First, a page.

On 16 November 2017, we responded to the NICE consultation on their proposals for increasing capacity within their technology appraisal programme. NICE’s aim is to change the process to make it more likely that the first committee meeting reaches a final decision by doing more work before that meeting. This will increase efficiency and allow NICE to do more.
While we understand their goal, we have profound concerns about the proposals. In essence, the changes proposed reduce the role of patient and clinical experts and move the discussion and assessment of evidence out of the appraisal committee meetings, which are held largely in public, to a much less transparent and accountable part of the process.
Instead, the evidence assessment will be carried out before the committee meeting by a ‘technical team’, consisting of NICE technical staff, and external evidence review group and appraisal committee members, with the committee meeting itself reduced to a rubber stamp.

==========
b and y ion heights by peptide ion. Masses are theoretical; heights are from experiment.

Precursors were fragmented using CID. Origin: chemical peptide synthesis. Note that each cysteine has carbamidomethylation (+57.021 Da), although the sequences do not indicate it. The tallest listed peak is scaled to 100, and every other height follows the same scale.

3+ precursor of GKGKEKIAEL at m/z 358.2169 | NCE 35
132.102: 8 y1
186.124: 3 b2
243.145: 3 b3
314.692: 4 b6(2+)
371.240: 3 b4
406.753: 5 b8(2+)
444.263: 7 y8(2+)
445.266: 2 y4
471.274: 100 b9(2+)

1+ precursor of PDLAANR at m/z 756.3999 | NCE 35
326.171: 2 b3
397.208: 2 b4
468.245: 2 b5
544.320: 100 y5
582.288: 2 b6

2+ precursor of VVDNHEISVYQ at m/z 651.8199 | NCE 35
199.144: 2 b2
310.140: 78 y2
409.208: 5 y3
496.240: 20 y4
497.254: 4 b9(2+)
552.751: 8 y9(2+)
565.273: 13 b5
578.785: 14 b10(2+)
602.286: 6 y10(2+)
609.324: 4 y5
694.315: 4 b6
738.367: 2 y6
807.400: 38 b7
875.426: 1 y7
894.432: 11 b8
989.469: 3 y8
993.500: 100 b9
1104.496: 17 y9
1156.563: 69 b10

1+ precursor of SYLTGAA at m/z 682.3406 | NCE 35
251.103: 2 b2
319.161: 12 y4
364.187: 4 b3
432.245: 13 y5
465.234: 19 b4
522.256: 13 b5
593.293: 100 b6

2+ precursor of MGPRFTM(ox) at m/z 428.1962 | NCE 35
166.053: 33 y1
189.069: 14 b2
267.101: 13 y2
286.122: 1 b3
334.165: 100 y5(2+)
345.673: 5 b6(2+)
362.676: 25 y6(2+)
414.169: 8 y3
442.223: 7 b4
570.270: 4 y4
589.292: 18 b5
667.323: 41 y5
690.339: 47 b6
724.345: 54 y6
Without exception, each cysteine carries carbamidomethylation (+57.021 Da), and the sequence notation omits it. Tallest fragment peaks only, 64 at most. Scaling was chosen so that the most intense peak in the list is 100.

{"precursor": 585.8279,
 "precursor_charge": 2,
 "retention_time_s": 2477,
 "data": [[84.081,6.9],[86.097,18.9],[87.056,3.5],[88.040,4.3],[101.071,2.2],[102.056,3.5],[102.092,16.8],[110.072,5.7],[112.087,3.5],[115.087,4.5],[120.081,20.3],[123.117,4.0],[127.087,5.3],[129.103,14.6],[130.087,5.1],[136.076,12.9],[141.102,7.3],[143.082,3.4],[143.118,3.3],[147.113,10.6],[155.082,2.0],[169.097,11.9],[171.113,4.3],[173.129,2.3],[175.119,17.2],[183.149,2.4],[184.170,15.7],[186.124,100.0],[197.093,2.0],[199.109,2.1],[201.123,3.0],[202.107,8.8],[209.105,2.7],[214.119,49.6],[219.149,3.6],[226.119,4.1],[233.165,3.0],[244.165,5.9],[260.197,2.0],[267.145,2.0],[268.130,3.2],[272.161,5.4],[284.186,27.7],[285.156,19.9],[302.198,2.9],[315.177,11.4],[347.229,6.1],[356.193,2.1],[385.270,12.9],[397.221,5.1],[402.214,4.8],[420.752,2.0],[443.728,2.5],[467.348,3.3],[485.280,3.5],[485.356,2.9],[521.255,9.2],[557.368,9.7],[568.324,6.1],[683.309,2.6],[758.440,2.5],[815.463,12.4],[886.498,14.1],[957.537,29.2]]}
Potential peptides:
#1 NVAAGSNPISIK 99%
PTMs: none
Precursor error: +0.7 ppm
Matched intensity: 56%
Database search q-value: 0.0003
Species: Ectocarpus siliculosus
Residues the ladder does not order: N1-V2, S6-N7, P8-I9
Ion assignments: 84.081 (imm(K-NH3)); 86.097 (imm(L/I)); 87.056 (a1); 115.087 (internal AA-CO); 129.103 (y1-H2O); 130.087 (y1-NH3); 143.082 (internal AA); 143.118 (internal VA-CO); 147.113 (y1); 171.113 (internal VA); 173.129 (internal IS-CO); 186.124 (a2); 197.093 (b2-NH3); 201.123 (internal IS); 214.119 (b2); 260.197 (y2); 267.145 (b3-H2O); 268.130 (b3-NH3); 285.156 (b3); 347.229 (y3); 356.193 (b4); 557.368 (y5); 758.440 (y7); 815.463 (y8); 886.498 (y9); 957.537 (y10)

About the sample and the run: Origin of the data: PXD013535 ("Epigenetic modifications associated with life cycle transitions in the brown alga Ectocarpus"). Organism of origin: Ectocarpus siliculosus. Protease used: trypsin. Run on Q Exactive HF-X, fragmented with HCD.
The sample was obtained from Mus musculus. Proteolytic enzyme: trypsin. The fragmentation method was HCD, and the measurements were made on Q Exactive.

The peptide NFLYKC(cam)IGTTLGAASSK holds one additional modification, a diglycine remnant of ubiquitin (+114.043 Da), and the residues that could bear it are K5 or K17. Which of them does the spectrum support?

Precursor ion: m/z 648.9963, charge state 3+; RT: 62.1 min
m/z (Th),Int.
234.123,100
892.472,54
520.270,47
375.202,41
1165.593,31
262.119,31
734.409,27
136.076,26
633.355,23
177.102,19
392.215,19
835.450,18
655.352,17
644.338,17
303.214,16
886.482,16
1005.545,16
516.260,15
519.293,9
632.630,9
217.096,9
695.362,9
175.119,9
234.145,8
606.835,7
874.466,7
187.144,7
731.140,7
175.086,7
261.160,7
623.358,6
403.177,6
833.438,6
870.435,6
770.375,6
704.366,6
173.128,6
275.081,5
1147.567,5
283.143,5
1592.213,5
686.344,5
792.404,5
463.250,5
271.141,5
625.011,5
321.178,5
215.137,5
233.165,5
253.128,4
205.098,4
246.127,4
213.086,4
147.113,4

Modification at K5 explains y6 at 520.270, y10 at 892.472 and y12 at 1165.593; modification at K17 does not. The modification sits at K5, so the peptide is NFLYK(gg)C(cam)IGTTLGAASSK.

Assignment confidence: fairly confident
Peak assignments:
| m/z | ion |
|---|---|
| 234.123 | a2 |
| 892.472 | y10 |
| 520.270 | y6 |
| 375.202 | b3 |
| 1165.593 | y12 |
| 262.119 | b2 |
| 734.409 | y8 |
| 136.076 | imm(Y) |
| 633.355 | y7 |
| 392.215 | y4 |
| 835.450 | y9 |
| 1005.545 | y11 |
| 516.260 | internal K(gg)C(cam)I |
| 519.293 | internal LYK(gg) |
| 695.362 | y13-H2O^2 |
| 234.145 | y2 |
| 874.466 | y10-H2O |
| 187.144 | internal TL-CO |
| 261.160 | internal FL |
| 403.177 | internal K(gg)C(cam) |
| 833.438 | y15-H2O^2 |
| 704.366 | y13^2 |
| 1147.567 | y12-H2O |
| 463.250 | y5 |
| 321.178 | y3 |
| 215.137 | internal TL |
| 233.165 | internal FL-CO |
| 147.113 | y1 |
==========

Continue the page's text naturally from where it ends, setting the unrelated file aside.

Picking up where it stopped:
The proposals make it fairly clear that the bulk of the work of a technology appraisal is to be carried out by the technical team: evaluation of the case for clinical and cost effectiveness; resolving technical uncertainties and substantive issues; producing a report encapsulating their conclusions; and responding to comments made in the consultation. All that is left to the committee is to decide whether to accept the conclusions in the report or to require more scrutiny or evidence before the updated report is brought back to the next meeting.
Clinical and patient experts will be asked to submit their evidence in the form of personal statements, and if the technical team consider these to be ‘sufficiently clear’, the patient and clinical experts will not be invited to attend the committee meeting.
This is a massive backward step and in direct conflict with the commitment in the NICE Charter to value the input of patients/carers in the development of guidance and involve the people for whom the guidance will be relevant.
The proposals represent a dangerous direction of travel, and we oppose them. In our response we urge NICE not to trade transparency for efficiency: this is neither an acceptable nor necessary trade-off as it should be entirely possible for the process to be made more efficient without this significant sacrifice. We look forward to further discussion with NICE on this.